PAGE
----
The halcyon days in Greek plays.
Ancient Greek mythology described "halcyon days" as seven days each winter when storms never occurred, which allowed Alcyone, who had been transformed by the gods along with her husband Ceyx into a bird, to lay her eggs on the beach in peaceful conditions. An examination of Greek plays recently published in Weather suggests that such days did actually occur, at least in fifth-century B.C. Athens, and possibly in the fourth century B.C. as well. Researchers perused 43 works written by Aeschylus, Sophocles, Euripides, and Aristophanes between 458 and 401 B.C. for weather allusions and discovered seven clear references to midwinter halcyon days. According to lead author Christina Chronopoulou of the National and Kapodistrian University of Athens, the literary references to clear weather and mild winters, combined with "the fact that dramatic contests were held in midwinter without any indication of postponement," leads to the assumption "that those particular days of almost every January were summery in the 5th and maybe the 4th centuries B.C." as the result of a high-pressure system that consistently stalled over the area in the Attic month of Gamelion (January 15-February 15). As Sophocles wrote in Oedipus at Colonus (one of the works analyzed in the study): "... the wind is mute, in winter." (Source: Wiley)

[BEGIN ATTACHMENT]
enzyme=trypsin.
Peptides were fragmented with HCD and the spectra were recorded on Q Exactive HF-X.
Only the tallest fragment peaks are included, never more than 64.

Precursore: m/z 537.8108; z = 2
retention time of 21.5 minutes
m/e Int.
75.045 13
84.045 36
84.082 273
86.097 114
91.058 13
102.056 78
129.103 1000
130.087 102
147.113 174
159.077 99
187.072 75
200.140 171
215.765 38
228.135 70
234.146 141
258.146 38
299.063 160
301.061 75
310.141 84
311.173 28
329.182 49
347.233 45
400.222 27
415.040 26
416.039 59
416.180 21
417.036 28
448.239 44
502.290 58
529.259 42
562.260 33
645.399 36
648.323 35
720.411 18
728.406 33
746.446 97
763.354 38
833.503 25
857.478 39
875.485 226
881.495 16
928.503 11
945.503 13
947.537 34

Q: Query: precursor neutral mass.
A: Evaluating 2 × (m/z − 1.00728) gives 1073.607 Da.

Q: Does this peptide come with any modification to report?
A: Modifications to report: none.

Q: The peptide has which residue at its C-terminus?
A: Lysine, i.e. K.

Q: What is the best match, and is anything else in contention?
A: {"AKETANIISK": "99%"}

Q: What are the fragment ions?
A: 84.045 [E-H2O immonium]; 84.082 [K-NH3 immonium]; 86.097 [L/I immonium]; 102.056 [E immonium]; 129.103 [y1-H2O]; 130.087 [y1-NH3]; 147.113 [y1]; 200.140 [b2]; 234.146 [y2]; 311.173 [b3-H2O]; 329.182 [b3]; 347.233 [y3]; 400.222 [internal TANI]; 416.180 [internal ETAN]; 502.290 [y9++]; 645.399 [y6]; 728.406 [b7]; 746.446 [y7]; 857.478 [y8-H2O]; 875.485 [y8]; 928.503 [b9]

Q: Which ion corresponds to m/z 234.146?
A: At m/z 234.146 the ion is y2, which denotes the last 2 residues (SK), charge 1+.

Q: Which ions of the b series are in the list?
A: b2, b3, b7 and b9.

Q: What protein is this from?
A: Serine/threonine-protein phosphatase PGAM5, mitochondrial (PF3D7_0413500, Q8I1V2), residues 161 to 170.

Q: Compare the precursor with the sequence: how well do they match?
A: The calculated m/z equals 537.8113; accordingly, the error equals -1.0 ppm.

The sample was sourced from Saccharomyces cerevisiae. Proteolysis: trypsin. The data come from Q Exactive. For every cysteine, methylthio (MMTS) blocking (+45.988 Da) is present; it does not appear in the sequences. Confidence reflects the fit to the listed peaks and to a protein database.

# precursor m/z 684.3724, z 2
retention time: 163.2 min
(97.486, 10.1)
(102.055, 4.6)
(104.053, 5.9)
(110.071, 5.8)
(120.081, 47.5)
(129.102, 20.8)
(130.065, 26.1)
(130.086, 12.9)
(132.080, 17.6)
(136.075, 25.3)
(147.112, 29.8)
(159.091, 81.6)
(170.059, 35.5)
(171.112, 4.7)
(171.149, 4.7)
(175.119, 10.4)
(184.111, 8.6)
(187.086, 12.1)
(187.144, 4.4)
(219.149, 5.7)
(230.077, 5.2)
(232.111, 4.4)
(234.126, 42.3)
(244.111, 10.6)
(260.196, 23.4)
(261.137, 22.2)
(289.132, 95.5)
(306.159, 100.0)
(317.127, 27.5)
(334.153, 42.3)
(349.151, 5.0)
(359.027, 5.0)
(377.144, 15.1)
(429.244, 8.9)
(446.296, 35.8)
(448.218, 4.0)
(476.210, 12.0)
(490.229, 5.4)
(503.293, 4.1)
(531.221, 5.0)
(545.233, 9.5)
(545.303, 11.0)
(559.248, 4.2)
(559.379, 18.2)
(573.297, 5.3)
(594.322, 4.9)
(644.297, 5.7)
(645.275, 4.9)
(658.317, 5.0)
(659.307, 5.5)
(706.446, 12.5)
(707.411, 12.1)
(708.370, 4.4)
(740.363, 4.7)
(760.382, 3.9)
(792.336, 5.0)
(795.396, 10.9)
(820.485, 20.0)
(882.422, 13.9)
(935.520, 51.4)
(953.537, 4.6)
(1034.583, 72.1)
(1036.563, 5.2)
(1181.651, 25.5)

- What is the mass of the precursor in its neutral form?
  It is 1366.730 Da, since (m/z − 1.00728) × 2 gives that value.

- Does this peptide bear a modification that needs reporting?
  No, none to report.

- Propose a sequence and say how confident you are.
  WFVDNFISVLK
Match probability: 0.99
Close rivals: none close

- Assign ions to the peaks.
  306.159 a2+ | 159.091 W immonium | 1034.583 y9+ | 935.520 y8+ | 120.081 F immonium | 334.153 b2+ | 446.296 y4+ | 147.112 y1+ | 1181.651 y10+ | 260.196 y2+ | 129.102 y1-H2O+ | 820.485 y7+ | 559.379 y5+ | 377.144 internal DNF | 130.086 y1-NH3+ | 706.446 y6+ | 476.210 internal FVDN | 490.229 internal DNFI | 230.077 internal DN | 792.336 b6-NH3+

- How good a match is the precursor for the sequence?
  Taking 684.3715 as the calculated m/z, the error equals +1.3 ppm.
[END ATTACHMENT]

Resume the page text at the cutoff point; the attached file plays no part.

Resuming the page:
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|Title Annotation:||NOWCAST: NEWS AND NOTES|
|Publication:||Bulletin of the American Meteorological Society|
|Date:||Jun 1, 2014|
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